What does that mean? 你真的瞭解這個慣用語嗎?

Imagery buries itself in language and takes on new meaning. The transplanted and transformed word or set of words is called a “figure of speech.” For a figure of speech to be effective, however, a writer must first understand the original meaning of the word or phrase. The following sentence contains a common figure of speech. Its original meaning is explained.

“When the morning sunlight struck the fallen snow, tiny explosions of light made me turn away and shake my eyes free of dazzlement.”

Explosions are marked by violent change. A settled piece of soil suddenly is sent skyward by TNT. A quiet room instantly is rocked by a gunshot that leaves ringing in our ears. The altered state not only is dramatic in its sweep—from zero to 10 on a 10-point scale of change—it occurs in a split second. The human reaction to such change is protective. Our instinctive response to a percussive explosion, whether or not it actually threatens us, is to tense our muscles and senses. We wince, crouch, turn and run, protect our ears or eyes, sometimes cry out or gasp in alarm.

To describe the glint of sunlight off a blanket of fresh, white snow as “explosions of light” conveys several properties of the light. First, it is bright. Nothing in the imagery, nor in our experience, suggests that a bright sun and snow produce soft light. It is piercing in its intensity. Furthermore, when the angle of the sunlight and pitch of the earth is just right, the ricocheting light beams strike our retinas and the effect is dazzling. What do we do? We blink our eyes, turn our head, exclaim about the brightness—as if our eyesight had been assaulted by an… explosion.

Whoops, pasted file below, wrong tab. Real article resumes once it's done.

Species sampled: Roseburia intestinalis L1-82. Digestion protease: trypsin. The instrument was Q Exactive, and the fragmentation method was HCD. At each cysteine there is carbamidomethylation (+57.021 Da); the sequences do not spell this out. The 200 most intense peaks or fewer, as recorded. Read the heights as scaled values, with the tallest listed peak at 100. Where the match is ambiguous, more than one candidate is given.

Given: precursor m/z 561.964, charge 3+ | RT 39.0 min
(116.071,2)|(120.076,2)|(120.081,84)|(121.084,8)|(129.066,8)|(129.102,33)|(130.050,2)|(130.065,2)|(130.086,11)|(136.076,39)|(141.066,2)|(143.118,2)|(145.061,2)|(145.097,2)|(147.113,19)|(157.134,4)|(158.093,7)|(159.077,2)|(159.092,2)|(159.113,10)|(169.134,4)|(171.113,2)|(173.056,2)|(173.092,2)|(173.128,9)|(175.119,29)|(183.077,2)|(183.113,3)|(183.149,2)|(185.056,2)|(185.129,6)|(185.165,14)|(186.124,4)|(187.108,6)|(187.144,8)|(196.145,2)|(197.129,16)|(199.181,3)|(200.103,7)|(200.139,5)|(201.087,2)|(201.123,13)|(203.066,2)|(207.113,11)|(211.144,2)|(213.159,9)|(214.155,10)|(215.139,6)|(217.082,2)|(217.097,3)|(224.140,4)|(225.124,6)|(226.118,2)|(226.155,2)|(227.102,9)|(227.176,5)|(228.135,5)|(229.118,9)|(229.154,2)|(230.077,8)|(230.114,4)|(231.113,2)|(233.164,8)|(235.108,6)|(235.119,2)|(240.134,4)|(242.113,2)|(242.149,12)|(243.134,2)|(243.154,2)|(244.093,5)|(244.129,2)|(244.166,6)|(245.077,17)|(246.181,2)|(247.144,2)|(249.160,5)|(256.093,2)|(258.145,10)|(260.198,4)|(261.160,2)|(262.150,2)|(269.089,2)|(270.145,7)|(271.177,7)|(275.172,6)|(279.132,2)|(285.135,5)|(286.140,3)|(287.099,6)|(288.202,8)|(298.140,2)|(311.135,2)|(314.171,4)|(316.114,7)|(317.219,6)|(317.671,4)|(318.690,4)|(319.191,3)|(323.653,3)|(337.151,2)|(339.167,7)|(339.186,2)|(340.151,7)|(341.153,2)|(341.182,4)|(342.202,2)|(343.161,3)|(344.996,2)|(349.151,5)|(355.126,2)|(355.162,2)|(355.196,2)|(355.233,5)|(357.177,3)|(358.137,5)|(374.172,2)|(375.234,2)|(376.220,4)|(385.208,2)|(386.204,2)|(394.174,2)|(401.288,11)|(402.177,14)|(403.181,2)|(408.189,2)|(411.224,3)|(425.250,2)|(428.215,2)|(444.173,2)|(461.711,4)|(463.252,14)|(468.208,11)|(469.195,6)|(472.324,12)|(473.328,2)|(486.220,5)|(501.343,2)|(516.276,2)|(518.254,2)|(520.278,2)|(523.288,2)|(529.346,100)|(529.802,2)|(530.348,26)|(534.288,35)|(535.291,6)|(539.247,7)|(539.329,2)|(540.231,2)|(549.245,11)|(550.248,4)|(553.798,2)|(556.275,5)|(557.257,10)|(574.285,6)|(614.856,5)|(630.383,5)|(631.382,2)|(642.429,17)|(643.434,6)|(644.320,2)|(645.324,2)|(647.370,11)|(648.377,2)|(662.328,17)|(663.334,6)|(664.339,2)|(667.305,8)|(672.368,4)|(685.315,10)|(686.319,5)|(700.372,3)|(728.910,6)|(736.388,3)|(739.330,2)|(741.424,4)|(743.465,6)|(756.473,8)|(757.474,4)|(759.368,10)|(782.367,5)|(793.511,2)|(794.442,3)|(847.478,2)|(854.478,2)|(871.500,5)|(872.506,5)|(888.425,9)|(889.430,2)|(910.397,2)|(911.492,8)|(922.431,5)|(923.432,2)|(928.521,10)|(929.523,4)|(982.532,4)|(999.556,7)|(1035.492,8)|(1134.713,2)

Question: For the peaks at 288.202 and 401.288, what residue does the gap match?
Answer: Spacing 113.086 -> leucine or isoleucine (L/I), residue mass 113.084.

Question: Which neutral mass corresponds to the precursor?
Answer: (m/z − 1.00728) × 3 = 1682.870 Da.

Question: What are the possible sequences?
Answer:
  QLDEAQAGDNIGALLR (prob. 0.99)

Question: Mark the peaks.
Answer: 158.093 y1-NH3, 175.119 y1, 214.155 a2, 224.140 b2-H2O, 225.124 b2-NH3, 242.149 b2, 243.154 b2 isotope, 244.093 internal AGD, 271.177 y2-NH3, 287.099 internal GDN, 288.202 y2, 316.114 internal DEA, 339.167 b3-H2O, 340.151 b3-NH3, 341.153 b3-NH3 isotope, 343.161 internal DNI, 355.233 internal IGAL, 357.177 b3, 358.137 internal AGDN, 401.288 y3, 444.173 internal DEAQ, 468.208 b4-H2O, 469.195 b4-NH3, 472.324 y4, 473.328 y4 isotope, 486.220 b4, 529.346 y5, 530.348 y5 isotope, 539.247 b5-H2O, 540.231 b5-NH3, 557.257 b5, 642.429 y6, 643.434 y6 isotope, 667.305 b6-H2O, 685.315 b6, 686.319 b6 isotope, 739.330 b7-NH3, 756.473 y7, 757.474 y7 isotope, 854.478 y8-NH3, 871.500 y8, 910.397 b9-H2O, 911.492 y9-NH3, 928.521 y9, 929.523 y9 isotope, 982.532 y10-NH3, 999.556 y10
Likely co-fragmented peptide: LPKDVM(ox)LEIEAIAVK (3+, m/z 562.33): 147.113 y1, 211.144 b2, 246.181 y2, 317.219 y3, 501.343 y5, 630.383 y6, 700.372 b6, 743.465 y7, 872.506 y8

Last Update at 2013-02-07 AM 10:55 | 0 Comments

Professor Pedantic 教授的考究學問

The professor awaits your query on academic writing, though in all honesty, he doesn’t have a lot of time for you. He is a tenured full professor and working on yet another magnificent academic tome. Even so, he has graciously consented to entertain your question. Submit it and prepare to be edified.

QUESTION: I once listened as a scholar talked about the need to make an academic paper not only content-rich and weighty, but also “charming.” That sounded too trendy to me and not very scholarly. Is there anything to the scholar’s suggestion?

Do you wish to be charming? Do you wish to charm your professor? If we were honest, each of us would admit to wanting to be charming. After all, to charm is to be found extremely pleasing or delightful. How is that not desirable? The problem is that while all children are deemed charming, the quality usually is ascribed to someone of the opposite gender. Women find men charming and vice versa, whereas men usually aren’t “charmed” by other men, and so on. There is an unspoken seductive import to the word as it usually is employed in our conversations.